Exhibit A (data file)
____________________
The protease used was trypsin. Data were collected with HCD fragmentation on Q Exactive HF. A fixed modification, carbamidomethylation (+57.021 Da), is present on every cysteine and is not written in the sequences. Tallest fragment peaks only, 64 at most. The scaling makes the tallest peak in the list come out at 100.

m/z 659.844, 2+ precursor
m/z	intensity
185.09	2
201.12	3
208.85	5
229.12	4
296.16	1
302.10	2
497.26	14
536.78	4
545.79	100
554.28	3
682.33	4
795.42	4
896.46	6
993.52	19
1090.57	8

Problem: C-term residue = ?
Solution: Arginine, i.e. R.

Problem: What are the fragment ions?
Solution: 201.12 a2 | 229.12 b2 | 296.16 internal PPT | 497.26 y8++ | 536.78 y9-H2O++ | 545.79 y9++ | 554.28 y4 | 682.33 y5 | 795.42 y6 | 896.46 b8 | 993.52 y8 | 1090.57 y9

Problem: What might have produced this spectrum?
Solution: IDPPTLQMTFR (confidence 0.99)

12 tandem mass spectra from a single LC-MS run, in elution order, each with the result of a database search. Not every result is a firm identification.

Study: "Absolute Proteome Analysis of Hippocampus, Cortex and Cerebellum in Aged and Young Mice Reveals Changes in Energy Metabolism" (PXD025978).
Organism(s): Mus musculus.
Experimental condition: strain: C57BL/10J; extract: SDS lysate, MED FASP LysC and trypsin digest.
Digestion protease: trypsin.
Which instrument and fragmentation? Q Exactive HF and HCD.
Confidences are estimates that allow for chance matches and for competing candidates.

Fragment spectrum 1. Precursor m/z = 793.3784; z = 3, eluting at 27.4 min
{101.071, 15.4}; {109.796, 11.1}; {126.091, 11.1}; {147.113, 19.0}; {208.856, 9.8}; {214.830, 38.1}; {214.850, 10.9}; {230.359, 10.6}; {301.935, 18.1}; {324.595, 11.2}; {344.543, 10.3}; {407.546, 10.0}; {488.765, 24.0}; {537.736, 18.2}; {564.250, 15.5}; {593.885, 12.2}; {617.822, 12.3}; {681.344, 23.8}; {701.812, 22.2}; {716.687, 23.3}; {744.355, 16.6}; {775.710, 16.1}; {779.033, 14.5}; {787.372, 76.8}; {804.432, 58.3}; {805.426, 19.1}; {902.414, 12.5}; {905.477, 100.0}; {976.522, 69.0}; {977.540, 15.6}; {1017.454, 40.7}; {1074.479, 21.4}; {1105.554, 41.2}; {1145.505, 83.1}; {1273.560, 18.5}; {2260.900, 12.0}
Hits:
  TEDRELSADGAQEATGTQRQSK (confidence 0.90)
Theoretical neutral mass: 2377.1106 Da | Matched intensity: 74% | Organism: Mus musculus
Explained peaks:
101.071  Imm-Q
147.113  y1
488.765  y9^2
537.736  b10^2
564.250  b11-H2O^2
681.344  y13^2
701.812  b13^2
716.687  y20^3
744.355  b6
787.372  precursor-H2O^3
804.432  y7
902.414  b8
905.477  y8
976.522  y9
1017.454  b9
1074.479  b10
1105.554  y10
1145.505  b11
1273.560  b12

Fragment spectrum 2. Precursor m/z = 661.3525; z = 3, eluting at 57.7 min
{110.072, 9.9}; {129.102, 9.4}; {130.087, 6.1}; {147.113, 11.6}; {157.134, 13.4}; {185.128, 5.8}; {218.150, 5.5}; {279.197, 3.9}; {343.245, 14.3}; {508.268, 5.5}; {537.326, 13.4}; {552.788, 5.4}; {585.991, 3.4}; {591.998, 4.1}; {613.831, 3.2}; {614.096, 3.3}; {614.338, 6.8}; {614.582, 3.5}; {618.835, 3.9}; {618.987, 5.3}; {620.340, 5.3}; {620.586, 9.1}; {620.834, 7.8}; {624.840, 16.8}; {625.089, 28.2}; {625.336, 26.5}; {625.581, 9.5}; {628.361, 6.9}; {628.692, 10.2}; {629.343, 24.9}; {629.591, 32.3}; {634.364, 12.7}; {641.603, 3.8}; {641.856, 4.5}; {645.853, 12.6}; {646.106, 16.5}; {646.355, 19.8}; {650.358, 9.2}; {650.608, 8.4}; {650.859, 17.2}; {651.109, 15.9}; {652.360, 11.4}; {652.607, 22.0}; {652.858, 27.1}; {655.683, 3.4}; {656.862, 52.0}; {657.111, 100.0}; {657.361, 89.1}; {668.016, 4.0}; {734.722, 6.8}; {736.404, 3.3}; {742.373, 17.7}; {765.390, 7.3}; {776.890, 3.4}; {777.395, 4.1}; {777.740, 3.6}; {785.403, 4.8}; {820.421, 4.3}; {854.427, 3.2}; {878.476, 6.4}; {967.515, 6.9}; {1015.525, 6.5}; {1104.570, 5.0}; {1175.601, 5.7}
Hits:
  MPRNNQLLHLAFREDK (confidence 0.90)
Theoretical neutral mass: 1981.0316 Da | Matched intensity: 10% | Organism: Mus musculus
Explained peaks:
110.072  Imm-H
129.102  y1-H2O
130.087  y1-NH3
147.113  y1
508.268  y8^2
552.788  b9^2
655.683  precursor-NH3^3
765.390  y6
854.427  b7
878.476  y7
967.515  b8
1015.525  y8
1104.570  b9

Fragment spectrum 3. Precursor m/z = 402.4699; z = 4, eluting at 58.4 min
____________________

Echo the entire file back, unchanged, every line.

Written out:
The protease used was trypsin. Data were collected with HCD fragmentation on Q Exactive HF. A fixed modification, carbamidomethylation (+57.021 Da), is present on every cysteine and is not written in the sequences. Tallest fragment peaks only, 64 at most. The scaling makes the tallest peak in the list come out at 100.

m/z 659.844, 2+ precursor
m/z	intensity
185.09	2
201.12	3
208.85	5
229.12	4
296.16	1
302.10	2
497.26	14
536.78	4
545.79	100
554.28	3
682.33	4
795.42	4
896.46	6
993.52	19
1090.57	8

Problem: C-term residue = ?
Solution: Arginine, i.e. R.

Problem: What are the fragment ions?
Solution: 201.12 a2 | 229.12 b2 | 296.16 internal PPT | 497.26 y8++ | 536.78 y9-H2O++ | 545.79 y9++ | 554.28 y4 | 682.33 y5 | 795.42 y6 | 896.46 b8 | 993.52 y8 | 1090.57 y9

Problem: What might have produced this spectrum?
Solution: IDPPTLQMTFR (confidence 0.99)

12 tandem mass spectra from a single LC-MS run, in elution order, each with the result of a database search. Not every result is a firm identification.

Study: "Absolute Proteome Analysis of Hippocampus, Cortex and Cerebellum in Aged and Young Mice Reveals Changes in Energy Metabolism" (PXD025978).
Organism(s): Mus musculus.
Experimental condition: strain: C57BL/10J; extract: SDS lysate, MED FASP LysC and trypsin digest.
Digestion protease: trypsin.
Which instrument and fragmentation? Q Exactive HF and HCD.
Confidences are estimates that allow for chance matches and for competing candidates.

Fragment spectrum 1. Precursor m/z = 793.3784; z = 3, eluting at 27.4 min
{101.071, 15.4}; {109.796, 11.1}; {126.091, 11.1}; {147.113, 19.0}; {208.856, 9.8}; {214.830, 38.1}; {214.850, 10.9}; {230.359, 10.6}; {301.935, 18.1}; {324.595, 11.2}; {344.543, 10.3}; {407.546, 10.0}; {488.765, 24.0}; {537.736, 18.2}; {564.250, 15.5}; {593.885, 12.2}; {617.822, 12.3}; {681.344, 23.8}; {701.812, 22.2}; {716.687, 23.3}; {744.355, 16.6}; {775.710, 16.1}; {779.033, 14.5}; {787.372, 76.8}; {804.432, 58.3}; {805.426, 19.1}; {902.414, 12.5}; {905.477, 100.0}; {976.522, 69.0}; {977.540, 15.6}; {1017.454, 40.7}; {1074.479, 21.4}; {1105.554, 41.2}; {1145.505, 83.1}; {1273.560, 18.5}; {2260.900, 12.0}
Hits:
  TEDRELSADGAQEATGTQRQSK (confidence 0.90)
Theoretical neutral mass: 2377.1106 Da | Matched intensity: 74% | Organism: Mus musculus
Explained peaks:
101.071  Imm-Q
147.113  y1
488.765  y9^2
537.736  b10^2
564.250  b11-H2O^2
681.344  y13^2
701.812  b13^2
716.687  y20^3
744.355  b6
787.372  precursor-H2O^3
804.432  y7
902.414  b8
905.477  y8
976.522  y9
1017.454  b9
1074.479  b10
1105.554  y10
1145.505  b11
1273.560  b12

Fragment spectrum 2. Precursor m/z = 661.3525; z = 3, eluting at 57.7 min
{110.072, 9.9}; {129.102, 9.4}; {130.087, 6.1}; {147.113, 11.6}; {157.134, 13.4}; {185.128, 5.8}; {218.150, 5.5}; {279.197, 3.9}; {343.245, 14.3}; {508.268, 5.5}; {537.326, 13.4}; {552.788, 5.4}; {585.991, 3.4}; {591.998, 4.1}; {613.831, 3.2}; {614.096, 3.3}; {614.338, 6.8}; {614.582, 3.5}; {618.835, 3.9}; {618.987, 5.3}; {620.340, 5.3}; {620.586, 9.1}; {620.834, 7.8}; {624.840, 16.8}; {625.089, 28.2}; {625.336, 26.5}; {625.581, 9.5}; {628.361, 6.9}; {628.692, 10.2}; {629.343, 24.9}; {629.591, 32.3}; {634.364, 12.7}; {641.603, 3.8}; {641.856, 4.5}; {645.853, 12.6}; {646.106, 16.5}; {646.355, 19.8}; {650.358, 9.2}; {650.608, 8.4}; {650.859, 17.2}; {651.109, 15.9}; {652.360, 11.4}; {652.607, 22.0}; {652.858, 27.1}; {655.683, 3.4}; {656.862, 52.0}; {657.111, 100.0}; {657.361, 89.1}; {668.016, 4.0}; {734.722, 6.8}; {736.404, 3.3}; {742.373, 17.7}; {765.390, 7.3}; {776.890, 3.4}; {777.395, 4.1}; {777.740, 3.6}; {785.403, 4.8}; {820.421, 4.3}; {854.427, 3.2}; {878.476, 6.4}; {967.515, 6.9}; {1015.525, 6.5}; {1104.570, 5.0}; {1175.601, 5.7}
Hits:
  MPRNNQLLHLAFREDK (confidence 0.90)
Theoretical neutral mass: 1981.0316 Da | Matched intensity: 10% | Organism: Mus musculus
Explained peaks:
110.072  Imm-H
129.102  y1-H2O
130.087  y1-NH3
147.113  y1
508.268  y8^2
552.788  b9^2
655.683  precursor-NH3^3
765.390  y6
854.427  b7
878.476  y7
967.515  b8
1015.525  y8
1104.570  b9

Fragment spectrum 3. Precursor m/z = 402.4699; z = 4, eluting at 58.4 min